OK, so I just turned it back on after a 40 minute cool down, and it went into failure mode, signal low and scratchy and fading out to almost nothing. Cathodes measure fine, and do not change anything when probed. Measuring the grids at the socket looked good, but made no change, but when I probed the resistors at the input jacks, it corrected. I do not know if this was from the inevitable pop this made. I hit them with freeze spray with no change. This is all at V2.
              Last edited by Randall; 04-01-2020, 05:14 AM.
              It's weird, because it WAS working fine.....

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              • #8
                OK, how about apaply a signal, and when this happens, leave it that way. Use a signal tracer (listening amp) and see where the signal collapses. Hey, if you turn up the reverb, do you get reasonable reverb signal? Or is the reverb the same garbled stuff?

                You can probe grids without it resets? Fine, scope or listen to the grids of the two stages. SOund OK? Or do one or the other or both go bad?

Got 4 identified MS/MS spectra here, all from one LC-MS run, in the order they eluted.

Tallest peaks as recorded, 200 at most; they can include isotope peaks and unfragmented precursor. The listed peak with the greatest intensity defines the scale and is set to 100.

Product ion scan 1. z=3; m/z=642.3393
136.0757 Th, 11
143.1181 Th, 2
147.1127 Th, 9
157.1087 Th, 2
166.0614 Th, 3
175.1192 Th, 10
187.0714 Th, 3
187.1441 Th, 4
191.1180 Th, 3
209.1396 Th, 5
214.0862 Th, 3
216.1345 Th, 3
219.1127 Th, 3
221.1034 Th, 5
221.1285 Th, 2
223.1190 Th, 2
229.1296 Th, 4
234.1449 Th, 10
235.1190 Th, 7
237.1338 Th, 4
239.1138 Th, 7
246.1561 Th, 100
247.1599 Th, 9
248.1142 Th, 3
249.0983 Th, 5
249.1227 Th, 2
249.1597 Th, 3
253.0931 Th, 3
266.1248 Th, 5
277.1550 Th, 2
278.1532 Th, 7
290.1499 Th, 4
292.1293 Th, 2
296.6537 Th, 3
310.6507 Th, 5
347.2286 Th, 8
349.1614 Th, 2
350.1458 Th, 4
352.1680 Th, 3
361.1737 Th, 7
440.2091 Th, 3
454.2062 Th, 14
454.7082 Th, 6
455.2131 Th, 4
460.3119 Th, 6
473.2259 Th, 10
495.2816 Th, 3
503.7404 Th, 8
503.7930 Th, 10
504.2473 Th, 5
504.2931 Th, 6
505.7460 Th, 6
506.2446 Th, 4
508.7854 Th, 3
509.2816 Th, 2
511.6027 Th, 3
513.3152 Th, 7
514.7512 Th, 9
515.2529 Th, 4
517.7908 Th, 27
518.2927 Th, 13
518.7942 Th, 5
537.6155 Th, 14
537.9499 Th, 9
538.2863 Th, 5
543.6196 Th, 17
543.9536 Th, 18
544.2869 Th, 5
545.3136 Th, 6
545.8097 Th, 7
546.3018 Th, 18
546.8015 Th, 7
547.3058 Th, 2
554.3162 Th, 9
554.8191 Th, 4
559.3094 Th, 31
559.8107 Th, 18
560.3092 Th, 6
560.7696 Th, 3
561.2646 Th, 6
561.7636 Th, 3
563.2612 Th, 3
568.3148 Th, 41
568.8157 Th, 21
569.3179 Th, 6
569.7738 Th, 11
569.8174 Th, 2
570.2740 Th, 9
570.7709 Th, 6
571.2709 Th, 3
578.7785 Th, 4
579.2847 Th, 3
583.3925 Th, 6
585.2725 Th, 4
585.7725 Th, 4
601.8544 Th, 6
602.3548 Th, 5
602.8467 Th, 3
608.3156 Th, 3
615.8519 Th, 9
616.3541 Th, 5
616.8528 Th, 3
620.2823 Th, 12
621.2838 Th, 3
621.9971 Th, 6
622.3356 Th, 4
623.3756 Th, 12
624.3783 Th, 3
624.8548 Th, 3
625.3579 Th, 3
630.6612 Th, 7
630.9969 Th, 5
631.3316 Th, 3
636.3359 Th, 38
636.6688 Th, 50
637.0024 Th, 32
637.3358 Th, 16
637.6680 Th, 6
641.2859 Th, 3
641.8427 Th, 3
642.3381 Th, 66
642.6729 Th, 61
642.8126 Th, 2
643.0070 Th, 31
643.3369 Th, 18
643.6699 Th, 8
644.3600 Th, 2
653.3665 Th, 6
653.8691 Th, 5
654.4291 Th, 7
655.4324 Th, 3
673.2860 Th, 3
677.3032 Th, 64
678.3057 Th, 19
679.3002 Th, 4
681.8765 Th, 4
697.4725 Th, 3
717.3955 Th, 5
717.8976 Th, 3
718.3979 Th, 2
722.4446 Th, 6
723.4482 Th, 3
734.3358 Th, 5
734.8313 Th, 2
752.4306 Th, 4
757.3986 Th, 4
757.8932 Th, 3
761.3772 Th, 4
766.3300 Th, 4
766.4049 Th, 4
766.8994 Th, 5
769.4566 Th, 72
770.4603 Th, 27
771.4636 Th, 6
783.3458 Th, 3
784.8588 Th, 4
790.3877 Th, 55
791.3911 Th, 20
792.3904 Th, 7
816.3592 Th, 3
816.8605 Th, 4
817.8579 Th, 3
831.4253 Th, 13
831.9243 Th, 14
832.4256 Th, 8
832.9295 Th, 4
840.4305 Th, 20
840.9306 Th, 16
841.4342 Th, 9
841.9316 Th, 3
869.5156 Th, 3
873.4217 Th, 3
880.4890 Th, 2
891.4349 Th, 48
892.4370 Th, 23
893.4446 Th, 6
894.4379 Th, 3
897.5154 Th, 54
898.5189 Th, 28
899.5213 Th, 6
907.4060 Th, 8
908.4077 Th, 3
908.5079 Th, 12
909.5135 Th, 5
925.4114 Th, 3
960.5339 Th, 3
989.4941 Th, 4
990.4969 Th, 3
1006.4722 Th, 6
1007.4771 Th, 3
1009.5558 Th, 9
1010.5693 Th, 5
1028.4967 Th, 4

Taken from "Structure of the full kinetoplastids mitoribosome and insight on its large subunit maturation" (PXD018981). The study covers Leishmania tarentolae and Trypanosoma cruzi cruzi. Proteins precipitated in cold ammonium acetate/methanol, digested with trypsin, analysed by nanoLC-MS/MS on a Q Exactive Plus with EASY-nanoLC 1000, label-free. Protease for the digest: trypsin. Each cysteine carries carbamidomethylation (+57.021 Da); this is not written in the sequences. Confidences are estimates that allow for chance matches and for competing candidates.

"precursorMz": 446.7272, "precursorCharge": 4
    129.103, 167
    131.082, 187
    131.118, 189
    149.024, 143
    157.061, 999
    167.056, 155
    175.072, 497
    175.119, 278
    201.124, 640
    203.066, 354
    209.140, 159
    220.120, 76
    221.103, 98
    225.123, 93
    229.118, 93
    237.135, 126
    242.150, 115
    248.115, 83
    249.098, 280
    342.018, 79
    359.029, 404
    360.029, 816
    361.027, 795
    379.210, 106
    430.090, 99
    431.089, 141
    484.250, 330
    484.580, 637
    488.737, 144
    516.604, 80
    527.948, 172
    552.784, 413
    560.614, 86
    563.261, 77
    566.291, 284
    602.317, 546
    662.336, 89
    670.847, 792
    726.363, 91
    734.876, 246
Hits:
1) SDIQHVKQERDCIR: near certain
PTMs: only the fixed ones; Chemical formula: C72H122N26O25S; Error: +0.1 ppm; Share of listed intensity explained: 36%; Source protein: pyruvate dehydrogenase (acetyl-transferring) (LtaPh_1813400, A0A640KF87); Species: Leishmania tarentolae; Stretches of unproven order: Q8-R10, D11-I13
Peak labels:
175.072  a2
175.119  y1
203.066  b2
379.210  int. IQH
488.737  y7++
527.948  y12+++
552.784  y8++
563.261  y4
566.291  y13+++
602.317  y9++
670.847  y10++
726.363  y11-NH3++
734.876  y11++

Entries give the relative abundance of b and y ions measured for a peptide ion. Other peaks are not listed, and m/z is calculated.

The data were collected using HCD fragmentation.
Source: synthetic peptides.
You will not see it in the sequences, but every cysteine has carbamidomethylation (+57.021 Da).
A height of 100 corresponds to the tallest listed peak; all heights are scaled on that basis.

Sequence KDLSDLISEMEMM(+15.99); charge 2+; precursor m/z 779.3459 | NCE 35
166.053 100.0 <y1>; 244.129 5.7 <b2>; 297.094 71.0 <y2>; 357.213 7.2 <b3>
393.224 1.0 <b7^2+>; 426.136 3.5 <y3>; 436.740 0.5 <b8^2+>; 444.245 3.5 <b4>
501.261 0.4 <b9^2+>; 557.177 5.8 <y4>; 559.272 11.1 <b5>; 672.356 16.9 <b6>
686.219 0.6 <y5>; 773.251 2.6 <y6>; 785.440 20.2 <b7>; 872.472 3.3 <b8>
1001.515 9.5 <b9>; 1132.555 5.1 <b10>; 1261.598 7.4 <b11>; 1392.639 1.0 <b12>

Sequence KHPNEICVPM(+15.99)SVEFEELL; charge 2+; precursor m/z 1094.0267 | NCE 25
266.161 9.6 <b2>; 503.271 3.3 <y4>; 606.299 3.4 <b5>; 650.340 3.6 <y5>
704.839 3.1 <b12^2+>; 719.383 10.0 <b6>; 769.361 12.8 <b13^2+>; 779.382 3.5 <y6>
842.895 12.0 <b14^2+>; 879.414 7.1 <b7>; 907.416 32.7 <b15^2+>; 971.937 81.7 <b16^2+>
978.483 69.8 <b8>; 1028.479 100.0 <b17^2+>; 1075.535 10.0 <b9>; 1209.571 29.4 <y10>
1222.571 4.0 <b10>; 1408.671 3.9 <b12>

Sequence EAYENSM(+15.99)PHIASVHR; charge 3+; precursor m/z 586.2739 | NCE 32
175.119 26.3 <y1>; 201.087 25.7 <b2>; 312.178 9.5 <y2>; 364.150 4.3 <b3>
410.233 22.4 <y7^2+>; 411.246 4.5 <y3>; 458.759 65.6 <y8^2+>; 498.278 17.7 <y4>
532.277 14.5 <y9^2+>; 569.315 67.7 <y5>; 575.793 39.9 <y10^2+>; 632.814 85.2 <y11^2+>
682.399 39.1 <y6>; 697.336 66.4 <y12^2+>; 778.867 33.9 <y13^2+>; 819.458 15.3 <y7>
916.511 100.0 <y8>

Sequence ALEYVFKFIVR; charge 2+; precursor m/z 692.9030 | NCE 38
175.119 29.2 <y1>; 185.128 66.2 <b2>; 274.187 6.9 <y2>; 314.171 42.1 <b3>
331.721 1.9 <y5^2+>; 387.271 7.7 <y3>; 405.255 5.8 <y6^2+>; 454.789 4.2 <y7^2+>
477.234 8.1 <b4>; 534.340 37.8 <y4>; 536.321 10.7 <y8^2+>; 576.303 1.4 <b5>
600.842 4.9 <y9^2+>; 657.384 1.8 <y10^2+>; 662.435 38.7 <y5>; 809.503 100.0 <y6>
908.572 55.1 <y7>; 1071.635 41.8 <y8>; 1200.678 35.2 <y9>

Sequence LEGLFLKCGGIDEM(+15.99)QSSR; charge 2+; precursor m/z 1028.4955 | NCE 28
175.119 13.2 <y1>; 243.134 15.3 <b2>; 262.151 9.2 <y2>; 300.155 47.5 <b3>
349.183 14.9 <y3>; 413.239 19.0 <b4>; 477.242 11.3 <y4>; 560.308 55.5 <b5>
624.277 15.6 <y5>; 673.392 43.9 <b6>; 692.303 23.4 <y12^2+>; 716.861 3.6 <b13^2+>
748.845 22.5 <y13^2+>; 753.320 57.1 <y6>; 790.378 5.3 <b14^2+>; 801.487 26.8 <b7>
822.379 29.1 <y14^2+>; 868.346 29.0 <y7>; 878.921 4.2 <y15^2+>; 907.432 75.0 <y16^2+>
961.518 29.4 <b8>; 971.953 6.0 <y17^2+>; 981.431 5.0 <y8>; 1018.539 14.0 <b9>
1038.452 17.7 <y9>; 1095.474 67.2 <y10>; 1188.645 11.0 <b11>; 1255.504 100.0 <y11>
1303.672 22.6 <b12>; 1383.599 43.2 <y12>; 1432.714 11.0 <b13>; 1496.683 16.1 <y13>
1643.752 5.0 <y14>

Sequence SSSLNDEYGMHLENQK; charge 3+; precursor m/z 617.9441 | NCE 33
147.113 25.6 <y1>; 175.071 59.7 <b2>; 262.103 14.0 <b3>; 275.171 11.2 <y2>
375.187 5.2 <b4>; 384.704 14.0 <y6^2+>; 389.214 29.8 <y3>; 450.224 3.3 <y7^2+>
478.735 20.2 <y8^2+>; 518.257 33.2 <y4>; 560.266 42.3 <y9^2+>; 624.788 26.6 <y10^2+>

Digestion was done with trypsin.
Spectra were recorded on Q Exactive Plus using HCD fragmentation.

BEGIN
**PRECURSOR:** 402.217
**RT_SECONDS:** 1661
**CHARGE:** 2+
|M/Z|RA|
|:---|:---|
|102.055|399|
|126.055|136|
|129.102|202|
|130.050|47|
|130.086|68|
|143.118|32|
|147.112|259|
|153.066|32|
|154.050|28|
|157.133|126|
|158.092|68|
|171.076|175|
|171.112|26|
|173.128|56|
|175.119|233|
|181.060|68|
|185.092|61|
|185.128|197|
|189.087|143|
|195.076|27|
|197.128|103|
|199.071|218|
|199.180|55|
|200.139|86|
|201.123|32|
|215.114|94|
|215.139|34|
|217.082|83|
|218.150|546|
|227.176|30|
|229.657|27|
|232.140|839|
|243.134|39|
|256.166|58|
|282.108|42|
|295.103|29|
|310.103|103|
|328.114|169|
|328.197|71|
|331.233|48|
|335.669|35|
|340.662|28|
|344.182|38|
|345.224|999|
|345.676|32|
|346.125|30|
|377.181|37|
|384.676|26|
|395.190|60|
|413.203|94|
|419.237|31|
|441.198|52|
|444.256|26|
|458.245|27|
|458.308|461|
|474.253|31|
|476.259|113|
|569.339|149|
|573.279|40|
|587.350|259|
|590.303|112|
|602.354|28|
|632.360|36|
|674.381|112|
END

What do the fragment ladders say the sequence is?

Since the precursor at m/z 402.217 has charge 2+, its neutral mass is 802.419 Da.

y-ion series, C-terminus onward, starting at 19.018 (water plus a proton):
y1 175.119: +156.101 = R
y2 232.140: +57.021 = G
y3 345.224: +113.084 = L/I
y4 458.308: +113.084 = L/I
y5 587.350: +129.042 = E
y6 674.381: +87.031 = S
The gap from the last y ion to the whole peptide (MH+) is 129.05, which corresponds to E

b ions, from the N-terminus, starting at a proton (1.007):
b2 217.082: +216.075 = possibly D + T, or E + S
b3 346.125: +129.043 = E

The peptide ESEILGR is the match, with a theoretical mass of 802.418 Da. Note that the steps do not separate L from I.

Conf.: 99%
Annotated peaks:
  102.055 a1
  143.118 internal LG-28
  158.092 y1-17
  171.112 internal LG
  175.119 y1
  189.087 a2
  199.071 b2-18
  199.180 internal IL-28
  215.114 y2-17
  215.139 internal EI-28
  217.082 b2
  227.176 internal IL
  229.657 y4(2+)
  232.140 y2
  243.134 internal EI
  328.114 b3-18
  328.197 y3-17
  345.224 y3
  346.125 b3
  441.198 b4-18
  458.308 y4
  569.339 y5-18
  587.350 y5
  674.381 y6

Did we do the whack test? Whack the chassis with a mallet, any reaction?
                Education is what you're left with after you have forgotten what you have learned.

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                • #9
                  I may be wrong but I suspect that the amp is at the verge of instability and that the observed effects are caused by HF oscillation.
                  - Own Opinions Only -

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                  • #10
                    I'm not sure about the reverb, I missed it last time around. But have done the whack and probe test, no change.

                    However, following Hemholtz lead, I do find what I think is a 45K wave at the speaker jack, plugged into the vibrato channel (the one in question), and channel vol turned up to 4. If my calculations are correct, I measure around 22 uSec for a complete wave. 1/0.000022 = 45, 454 Hz. Correct? No such wave appears with the normal channel plugged in and dialed up. Keep in mind, this is after the condition had reset, and the amp sounding normal. I will try to get the same measurements next time it fails. My problem here is when I touch a probe to some things, it resets, but not others.